It is common knowlege that when you turn 65 you qualify for Medicare.  Unfortunately not everyone understands what that means, what they have as options and what to look for to choose what is best for them.  When you first become eligible you will be given an Initial Enrollment Period (IEP) to make your choices.  Deductibles, copayments, and coinsurance are costs you should consider. Once on Medicare you can make changes to your coverage during the Annual Enrollment Period (AEP) which is from October 15th to December 7th annually.  If you move to another state or retire after 65 and lose your employer coverage, or if under 65 and become eligible for Medicare, you would be given a Special Enrollment Period (SEP). 

When you retire or leave your employer's coverage after age 65 (or your spouse is over 65 and on your employer's coverage),please be aware that if you choose to go on COBRA, COBRA and retiree health plans aren't considered coverage based on current employment. You're not eligible for a Special Enrollment Period when that coverage ends, only for the first 8 months. Also, find out what happens to your retiree coverage when you're eligible for Medicare. For example, retiree coverage might not pay your medical costs during any period in which you were eligible for Medicare but didn't sign up for it. When you become eligible for Medicare, you may need to enroll in both Medicare Part A and Part B to get full benefits from your retiree coverage.This Special Enrollment Period also doesn't apply to people with End Stage Renal Disease.

 It is best to begin your research 3-4 months before your 65th birthday or before an expected enrollment period so that you can complete your choices within the allotted time. So let's look first at the basics:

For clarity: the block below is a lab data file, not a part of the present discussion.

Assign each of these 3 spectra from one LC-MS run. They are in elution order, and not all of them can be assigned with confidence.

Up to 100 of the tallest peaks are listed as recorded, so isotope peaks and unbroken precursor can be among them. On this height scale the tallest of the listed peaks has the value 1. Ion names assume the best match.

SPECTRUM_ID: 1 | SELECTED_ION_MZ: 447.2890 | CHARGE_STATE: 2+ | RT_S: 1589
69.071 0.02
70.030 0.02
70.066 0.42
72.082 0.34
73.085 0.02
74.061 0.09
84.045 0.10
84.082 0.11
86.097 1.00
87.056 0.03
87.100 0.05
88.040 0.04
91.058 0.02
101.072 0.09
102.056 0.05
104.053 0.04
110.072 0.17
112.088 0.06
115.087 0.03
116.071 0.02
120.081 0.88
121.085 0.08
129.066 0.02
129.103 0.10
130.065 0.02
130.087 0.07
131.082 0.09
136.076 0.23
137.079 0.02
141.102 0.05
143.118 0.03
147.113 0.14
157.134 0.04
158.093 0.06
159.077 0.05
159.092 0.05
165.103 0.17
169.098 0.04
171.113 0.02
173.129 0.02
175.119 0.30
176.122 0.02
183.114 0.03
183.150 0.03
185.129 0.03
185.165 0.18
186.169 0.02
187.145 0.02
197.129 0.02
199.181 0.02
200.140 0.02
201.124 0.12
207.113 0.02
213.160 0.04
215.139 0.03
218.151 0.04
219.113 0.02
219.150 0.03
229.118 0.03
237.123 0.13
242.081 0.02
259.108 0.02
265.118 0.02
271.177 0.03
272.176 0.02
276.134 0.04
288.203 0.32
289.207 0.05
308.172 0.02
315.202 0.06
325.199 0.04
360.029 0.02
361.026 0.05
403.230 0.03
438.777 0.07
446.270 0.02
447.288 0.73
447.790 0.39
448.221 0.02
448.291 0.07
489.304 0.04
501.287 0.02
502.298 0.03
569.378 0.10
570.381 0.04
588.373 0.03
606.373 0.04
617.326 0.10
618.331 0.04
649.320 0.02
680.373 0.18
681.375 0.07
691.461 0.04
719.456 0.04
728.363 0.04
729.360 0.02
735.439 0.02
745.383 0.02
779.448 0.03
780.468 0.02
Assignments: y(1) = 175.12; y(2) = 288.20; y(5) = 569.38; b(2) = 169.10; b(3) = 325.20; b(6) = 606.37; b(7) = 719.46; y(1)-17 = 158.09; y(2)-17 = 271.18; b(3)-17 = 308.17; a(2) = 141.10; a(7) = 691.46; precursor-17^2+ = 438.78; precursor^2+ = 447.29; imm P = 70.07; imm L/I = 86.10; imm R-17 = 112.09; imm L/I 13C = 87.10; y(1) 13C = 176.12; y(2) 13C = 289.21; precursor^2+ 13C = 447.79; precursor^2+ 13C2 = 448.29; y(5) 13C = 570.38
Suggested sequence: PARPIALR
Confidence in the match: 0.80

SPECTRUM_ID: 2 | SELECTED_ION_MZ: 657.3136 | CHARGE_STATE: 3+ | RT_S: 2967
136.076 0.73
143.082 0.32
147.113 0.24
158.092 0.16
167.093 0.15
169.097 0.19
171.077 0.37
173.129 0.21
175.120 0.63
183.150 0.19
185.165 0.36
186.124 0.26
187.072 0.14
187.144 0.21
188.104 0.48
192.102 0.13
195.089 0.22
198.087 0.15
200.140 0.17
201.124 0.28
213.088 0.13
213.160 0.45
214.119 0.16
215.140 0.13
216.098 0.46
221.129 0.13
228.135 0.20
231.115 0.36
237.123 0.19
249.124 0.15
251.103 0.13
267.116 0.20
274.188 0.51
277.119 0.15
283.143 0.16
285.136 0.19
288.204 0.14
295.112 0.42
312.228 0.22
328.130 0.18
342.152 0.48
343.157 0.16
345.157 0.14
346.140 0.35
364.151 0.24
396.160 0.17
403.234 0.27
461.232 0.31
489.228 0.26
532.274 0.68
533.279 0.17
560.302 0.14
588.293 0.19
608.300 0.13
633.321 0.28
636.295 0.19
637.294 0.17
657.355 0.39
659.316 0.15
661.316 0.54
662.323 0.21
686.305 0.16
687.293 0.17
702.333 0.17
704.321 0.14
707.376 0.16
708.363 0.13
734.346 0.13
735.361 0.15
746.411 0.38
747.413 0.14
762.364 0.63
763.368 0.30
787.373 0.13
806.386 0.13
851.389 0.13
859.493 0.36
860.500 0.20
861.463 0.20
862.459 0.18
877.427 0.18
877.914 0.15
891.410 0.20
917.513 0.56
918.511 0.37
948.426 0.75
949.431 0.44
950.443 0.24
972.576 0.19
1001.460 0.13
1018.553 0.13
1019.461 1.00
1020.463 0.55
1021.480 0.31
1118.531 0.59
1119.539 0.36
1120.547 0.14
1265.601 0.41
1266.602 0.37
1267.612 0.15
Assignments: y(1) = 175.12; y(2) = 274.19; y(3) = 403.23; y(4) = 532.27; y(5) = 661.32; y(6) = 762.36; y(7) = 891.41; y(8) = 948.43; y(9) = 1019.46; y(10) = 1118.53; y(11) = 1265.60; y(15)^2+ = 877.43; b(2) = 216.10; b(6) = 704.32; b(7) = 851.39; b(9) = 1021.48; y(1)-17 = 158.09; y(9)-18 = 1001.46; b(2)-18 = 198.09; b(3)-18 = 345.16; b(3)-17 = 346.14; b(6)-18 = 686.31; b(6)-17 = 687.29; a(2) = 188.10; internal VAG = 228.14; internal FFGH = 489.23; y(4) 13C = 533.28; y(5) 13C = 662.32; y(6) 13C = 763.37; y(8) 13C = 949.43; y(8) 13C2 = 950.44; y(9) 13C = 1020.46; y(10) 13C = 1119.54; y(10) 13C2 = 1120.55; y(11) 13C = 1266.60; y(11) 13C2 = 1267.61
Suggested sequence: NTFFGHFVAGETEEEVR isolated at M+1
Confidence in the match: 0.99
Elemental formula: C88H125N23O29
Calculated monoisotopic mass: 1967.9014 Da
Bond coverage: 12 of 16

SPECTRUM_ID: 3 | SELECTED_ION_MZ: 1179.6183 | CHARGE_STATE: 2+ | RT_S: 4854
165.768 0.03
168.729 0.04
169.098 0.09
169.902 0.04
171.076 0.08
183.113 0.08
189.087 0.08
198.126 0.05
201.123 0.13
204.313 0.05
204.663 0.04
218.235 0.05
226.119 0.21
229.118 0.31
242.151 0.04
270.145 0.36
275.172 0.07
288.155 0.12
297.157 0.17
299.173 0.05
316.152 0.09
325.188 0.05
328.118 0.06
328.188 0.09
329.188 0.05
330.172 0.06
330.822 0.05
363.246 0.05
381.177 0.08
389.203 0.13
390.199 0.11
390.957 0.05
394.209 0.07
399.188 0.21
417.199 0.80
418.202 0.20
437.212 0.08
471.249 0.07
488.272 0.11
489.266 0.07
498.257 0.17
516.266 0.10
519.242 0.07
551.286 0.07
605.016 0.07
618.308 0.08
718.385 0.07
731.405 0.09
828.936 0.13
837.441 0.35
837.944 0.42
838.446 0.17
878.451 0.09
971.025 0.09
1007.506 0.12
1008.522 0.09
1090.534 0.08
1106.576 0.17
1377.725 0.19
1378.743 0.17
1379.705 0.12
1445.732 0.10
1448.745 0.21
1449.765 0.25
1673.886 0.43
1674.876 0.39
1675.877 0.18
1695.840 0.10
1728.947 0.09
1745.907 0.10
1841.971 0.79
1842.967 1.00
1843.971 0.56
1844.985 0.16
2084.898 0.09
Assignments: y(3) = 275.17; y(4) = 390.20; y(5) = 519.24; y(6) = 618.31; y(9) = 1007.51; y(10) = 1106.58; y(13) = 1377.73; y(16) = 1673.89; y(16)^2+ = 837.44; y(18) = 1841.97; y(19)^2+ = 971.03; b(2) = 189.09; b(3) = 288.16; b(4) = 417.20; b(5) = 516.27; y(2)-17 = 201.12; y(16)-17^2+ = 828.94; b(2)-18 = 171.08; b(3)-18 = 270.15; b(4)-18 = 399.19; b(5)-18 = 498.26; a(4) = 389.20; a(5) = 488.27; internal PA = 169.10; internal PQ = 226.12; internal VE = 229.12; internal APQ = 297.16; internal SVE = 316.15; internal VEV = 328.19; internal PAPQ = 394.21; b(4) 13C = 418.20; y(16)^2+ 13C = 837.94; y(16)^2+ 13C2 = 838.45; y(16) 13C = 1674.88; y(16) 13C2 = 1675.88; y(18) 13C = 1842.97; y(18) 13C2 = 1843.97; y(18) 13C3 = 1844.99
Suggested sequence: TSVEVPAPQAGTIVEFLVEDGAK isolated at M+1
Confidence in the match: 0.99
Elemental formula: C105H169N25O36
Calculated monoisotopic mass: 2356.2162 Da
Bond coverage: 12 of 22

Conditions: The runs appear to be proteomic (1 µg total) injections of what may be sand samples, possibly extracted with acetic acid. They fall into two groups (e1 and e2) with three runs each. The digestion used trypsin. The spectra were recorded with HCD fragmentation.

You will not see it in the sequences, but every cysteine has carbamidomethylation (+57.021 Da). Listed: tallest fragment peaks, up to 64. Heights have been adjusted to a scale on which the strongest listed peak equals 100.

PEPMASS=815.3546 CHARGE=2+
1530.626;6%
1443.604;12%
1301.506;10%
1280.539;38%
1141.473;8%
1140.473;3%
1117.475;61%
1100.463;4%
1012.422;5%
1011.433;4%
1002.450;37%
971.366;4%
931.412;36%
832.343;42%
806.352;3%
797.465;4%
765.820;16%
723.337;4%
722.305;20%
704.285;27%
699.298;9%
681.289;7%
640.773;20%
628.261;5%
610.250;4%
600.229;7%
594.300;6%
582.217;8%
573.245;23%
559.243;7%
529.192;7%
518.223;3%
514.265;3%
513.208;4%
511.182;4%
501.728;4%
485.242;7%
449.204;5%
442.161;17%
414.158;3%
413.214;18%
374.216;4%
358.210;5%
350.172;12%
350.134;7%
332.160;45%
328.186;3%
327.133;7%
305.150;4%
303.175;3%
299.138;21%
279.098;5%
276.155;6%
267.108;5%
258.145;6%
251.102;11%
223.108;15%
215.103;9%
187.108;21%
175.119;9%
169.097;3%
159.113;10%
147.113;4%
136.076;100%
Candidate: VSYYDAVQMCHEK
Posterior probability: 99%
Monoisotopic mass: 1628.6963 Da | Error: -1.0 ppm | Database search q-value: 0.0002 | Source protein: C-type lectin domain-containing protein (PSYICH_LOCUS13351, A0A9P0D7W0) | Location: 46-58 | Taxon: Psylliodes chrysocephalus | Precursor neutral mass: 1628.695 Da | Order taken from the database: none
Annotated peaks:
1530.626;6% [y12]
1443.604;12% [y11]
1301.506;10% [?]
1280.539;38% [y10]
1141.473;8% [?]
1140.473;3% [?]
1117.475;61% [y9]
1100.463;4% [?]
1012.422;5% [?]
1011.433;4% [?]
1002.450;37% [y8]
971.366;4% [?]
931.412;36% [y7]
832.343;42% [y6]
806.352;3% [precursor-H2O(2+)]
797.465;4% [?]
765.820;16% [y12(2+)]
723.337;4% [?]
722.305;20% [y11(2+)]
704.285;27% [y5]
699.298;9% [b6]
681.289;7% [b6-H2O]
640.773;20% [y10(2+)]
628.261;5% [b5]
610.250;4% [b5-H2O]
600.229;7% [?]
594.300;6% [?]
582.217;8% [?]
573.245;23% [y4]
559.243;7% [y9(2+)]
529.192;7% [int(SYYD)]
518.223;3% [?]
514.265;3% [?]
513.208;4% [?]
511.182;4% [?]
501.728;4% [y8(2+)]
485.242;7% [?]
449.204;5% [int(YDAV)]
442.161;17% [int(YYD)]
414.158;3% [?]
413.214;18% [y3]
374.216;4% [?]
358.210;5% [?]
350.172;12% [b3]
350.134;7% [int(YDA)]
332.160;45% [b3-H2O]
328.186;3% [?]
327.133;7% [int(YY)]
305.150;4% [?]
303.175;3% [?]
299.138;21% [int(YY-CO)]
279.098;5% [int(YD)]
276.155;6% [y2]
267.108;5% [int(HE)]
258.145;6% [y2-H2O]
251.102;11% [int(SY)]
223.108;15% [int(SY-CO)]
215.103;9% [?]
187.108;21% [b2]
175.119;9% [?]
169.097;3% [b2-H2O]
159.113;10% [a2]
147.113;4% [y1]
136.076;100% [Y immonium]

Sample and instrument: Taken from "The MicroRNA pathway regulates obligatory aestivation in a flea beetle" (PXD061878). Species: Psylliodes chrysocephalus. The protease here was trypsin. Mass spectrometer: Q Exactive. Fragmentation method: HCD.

Medicare is a federal health insurance program for people age 65 and older and for younger people with disabilities and people with End Stage Renal Disease (ESRD).  Original Medicare is comprised of Parts A and B. 

Medicare Part A (Hospital Insurance) is provided premium free for most people because they paid Medicare taxes while working.  If not you could pay up to $437 each month.  In 2019, the deductibles you would pay are:

Hospital Stay

  • $1,364 deductible per benefit period
  • $0 for the first 60 days of each benefit period
  • $341 per day for days 61-90 of each benefit period
  • $682 per "lifetime reserve day" after day 90 of each benefit period (up to a maximum of 60 days over your lifetime)

Skilled Nursing Facility Stay

  • $0 for the first 20 days of each benefit period
  • $170.50 per day for days 21-100 of each benefit period
  • All costs for each day after day 100 of the benefit period

Medicare Part B (Medical Insurance)is a voluntary program that requires a monthly premium. It covers 80% of Medicare aproved costs for physician services, outpatient therapy, and durable medical equipment after the Part B Deductible has been met. In 2019, the Part B Deductible is $185 per year.   Most people pay the standard premium amount which in 2019 will be $135.50. This amount can change annually. However, if your modified adjusted gross income as reported on your IRS tax return from 2017 is more than $85,000 for an individual or $170,000 for a joint return, you may pay more.  These amounts may be higher if you pay a late enrollment penalty.  Social Security will tell you the exact amount you will need to pay in 2019.